Tag Archives: Chloe Sevigny

Beatriz At Dinner

Beatriz is a “healer” which is what people call themselves when they branch out from straight up massage. If you offer any two of the following in addition, you too are a practitioner of “holistic medicine”: meditation, yoga, reiki, consulting crystals, reading tea leaves, speaking to auras, tasting colours. Beatriz is all of the above (probably) and proud of it. And so when poor Kathy (Connie Britton) has had a long, stressful mid-afternoon of instructing servants on how to throw this evening’s dinner party, she of course calls her old pal Beatriz (Salma Hayek) to come cure her of tension and aching muscles by honouring the age-old method of rubbing them down with massage oil.

MV5BMzgyYmNkZDAtOTEyYi00YjJkLTljZWMtYTgwNTYwNDczYjgwXkEyXkFqcGdeQXVyNjk1Njg5NTA@._V1_That would have made for a boring movie had Beatriz’s car started up as it should and allowed her to drive away afterward, but no. Beatriz’s piece of shit car did not start, and her friend can’t come fix it until much later, and presumably she’s too poor to  have it towed, so Kathy extends a shaky, not-really invitation to dinner party since they’re “practically friends” and Beatriz accepts.

The dinner party is to celebrate some recent success in business: Doug (John Lithgow) is a titan of business and Jeana (Amy Landecker) is his third or fourth wife; Alex (Jay Duplass) is the young lawyer seeing his first taste of real money with this deal, and Shannon (Chloe Sevigny) his wife who could get used to this; and Kathy’s husband Grant (David Warshofsky) is the guy who put them all together. Now, there are two reasons this dinner and therefore this movie is interesting to watch. First, Kathy and Beatriz are not really “friends” and they’re both going to discover that in highly awkward ways. Second, Kathy and her dinner guests are conservatives who maybe sometimes think of themselves as better than that but really aren’t. It’s business (by which I mean money) first. And Beatriz is no wallflower. She’s pretty much the opposite of the kind of seventh wheel you’d want crashing your party. She’s not only going to speak up, she’s going to scream and shout, and maybe even cry.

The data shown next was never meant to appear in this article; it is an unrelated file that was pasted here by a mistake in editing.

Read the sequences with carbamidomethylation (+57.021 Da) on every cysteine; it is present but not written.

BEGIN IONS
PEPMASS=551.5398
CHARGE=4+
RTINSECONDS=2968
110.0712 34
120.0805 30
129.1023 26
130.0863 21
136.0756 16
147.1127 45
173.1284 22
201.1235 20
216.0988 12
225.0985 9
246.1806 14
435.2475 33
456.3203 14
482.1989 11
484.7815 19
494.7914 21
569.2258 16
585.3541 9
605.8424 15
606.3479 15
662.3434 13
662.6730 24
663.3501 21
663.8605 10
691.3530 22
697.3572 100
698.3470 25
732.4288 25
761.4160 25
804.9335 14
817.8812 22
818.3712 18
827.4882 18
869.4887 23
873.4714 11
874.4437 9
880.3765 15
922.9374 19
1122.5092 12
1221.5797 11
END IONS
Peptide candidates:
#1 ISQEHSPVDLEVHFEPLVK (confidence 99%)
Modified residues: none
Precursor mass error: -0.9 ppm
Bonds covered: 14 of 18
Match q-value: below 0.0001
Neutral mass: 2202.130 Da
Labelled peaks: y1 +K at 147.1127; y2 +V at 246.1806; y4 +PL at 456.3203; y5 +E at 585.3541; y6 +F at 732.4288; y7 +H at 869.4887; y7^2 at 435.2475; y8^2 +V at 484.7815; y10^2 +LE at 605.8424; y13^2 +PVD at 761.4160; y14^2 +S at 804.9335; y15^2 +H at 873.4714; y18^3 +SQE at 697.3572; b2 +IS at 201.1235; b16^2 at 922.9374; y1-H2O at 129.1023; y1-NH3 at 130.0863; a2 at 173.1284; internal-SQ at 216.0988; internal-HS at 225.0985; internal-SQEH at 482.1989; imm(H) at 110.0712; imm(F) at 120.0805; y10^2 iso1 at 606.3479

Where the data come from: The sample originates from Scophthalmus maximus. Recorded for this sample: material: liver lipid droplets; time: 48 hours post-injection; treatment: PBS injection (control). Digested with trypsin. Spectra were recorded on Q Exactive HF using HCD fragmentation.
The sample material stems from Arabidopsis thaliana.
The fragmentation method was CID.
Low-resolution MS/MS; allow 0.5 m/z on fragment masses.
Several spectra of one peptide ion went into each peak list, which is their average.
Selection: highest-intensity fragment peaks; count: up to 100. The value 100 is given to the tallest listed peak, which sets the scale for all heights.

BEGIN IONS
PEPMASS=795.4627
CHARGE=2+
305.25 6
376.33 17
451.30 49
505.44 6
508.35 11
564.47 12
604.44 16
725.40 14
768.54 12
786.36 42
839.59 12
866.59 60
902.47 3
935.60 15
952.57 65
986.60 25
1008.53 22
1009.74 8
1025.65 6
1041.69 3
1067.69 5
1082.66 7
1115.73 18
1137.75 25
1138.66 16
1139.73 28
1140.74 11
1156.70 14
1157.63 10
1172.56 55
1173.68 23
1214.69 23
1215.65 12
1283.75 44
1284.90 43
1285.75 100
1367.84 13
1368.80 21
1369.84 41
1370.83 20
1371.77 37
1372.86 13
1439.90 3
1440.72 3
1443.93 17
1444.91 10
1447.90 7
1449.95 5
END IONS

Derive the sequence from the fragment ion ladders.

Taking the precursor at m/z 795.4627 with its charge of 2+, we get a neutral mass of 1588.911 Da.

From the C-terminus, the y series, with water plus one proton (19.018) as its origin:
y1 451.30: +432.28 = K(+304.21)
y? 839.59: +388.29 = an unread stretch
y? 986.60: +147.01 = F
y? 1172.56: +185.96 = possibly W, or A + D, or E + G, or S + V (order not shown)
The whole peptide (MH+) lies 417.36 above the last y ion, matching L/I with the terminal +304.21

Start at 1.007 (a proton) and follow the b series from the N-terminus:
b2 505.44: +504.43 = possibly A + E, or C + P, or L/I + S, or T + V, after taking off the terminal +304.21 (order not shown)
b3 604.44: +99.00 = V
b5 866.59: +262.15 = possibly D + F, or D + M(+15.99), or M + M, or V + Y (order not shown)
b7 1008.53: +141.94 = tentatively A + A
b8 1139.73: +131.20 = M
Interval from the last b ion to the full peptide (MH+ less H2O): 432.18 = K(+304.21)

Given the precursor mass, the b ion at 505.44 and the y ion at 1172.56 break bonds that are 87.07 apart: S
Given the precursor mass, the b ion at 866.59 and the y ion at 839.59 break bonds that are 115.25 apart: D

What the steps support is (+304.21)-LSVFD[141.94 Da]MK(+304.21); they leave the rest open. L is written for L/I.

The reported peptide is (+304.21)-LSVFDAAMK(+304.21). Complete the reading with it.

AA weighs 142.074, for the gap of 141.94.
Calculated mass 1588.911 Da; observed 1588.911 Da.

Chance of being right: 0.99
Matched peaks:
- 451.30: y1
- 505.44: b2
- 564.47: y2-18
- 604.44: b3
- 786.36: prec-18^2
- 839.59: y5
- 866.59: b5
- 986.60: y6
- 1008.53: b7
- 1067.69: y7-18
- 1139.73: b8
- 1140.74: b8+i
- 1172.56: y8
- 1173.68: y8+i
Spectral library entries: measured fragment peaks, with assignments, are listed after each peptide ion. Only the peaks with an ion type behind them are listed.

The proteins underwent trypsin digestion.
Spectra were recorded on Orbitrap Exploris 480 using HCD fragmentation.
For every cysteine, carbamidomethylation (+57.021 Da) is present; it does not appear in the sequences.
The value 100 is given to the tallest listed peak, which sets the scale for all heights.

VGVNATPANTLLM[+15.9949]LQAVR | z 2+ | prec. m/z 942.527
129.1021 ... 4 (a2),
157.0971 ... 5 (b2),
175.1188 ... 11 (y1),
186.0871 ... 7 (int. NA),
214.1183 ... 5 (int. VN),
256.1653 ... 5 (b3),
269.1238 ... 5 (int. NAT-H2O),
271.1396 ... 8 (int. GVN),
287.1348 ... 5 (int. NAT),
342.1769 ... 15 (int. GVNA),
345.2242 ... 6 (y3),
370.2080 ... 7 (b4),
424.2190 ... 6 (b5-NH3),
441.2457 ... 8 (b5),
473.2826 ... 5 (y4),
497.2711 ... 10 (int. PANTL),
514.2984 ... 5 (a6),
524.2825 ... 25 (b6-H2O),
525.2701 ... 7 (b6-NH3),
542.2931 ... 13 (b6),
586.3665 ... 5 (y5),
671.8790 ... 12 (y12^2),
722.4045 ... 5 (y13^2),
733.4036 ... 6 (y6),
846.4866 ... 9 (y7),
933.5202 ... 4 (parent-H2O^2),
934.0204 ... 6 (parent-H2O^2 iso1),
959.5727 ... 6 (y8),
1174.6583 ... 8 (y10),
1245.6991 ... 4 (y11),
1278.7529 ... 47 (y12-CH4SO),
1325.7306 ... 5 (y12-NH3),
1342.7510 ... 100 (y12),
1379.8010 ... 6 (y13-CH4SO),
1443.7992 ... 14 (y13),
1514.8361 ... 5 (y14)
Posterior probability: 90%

It’s a pretty timely movie for the Trump era but it IS not a guide on how to survive. Beatriz blows shit up. She’s incendiary. Salma Hayek is fantastic. John Lithgow is fantastic. The only thing that’s not fantastic is the end. You’ll see.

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Golden Exits

A beautiful young Australian woman named Naomi (OF COURSE she’s named Naomi) movies to New York City to fuck with the marriages of two different couples. Okay, officially Naomi (Emily Browning) is there to work and learn from a boring archivist named Nick (Adam Horovitz – yes, THAT Adam Horovitz, a real live Beastie Boy!) but she’s 25 and yielding her sexuality like a weapon.

They say this is a man’s world, but if that man has an assistant in a tight sweater, who really has the upper hand? Naomi knows she has power and she’s not afraid to cause a little havoc. A good marriage doesn’t have cracks for 25-year-olds to wiggle into but golden_exits_adam_horovitz_stillNick’s marriage isn’t quite so solid. He and Alyssa (Chloe Sevigny) have been together a decade and there have been cracks before, so we learn from Alyssa’s sister Gwendolyn (Mary-Louise Parker). Plus, Nick’s life is so, so boring (SO boring he can’t help but repeatedly describe it as ‘thrilling’, without a trace of irony, and it never fails to break your heart).